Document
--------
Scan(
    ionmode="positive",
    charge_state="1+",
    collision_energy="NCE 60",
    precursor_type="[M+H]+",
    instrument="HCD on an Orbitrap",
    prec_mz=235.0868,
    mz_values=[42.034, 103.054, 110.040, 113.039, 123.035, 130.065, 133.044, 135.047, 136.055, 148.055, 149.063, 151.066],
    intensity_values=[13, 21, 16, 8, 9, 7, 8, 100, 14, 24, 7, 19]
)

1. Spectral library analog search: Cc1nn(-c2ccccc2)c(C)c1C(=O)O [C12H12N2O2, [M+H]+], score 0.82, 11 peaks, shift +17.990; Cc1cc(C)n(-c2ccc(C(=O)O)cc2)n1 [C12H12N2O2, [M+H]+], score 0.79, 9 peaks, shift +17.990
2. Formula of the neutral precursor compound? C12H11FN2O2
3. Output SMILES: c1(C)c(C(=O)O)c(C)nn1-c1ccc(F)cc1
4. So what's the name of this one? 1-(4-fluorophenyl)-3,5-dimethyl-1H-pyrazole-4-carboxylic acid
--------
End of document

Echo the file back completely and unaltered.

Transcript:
Scan(
    ionmode="positive",
    charge_state="1+",
    collision_energy="NCE 60",
    precursor_type="[M+H]+",
    instrument="HCD on an Orbitrap",
    prec_mz=235.0868,
    mz_values=[42.034, 103.054, 110.040, 113.039, 123.035, 130.065, 133.044, 135.047, 136.055, 148.055, 149.063, 151.066],
    intensity_values=[13, 21, 16, 8, 9, 7, 8, 100, 14, 24, 7, 19]
)

1. Spectral library analog search: Cc1nn(-c2ccccc2)c(C)c1C(=O)O [C12H12N2O2, [M+H]+], score 0.82, 11 peaks, shift +17.990; Cc1cc(C)n(-c2ccc(C(=O)O)cc2)n1 [C12H12N2O2, [M+H]+], score 0.79, 9 peaks, shift +17.990
2. Formula of the neutral precursor compound? C12H11FN2O2
3. Output SMILES: c1(C)c(C(=O)O)c(C)nn1-c1ccc(F)cc1
4. So what's the name of this one? 1-(4-fluorophenyl)-3,5-dimethyl-1H-pyrazole-4-carboxylic acid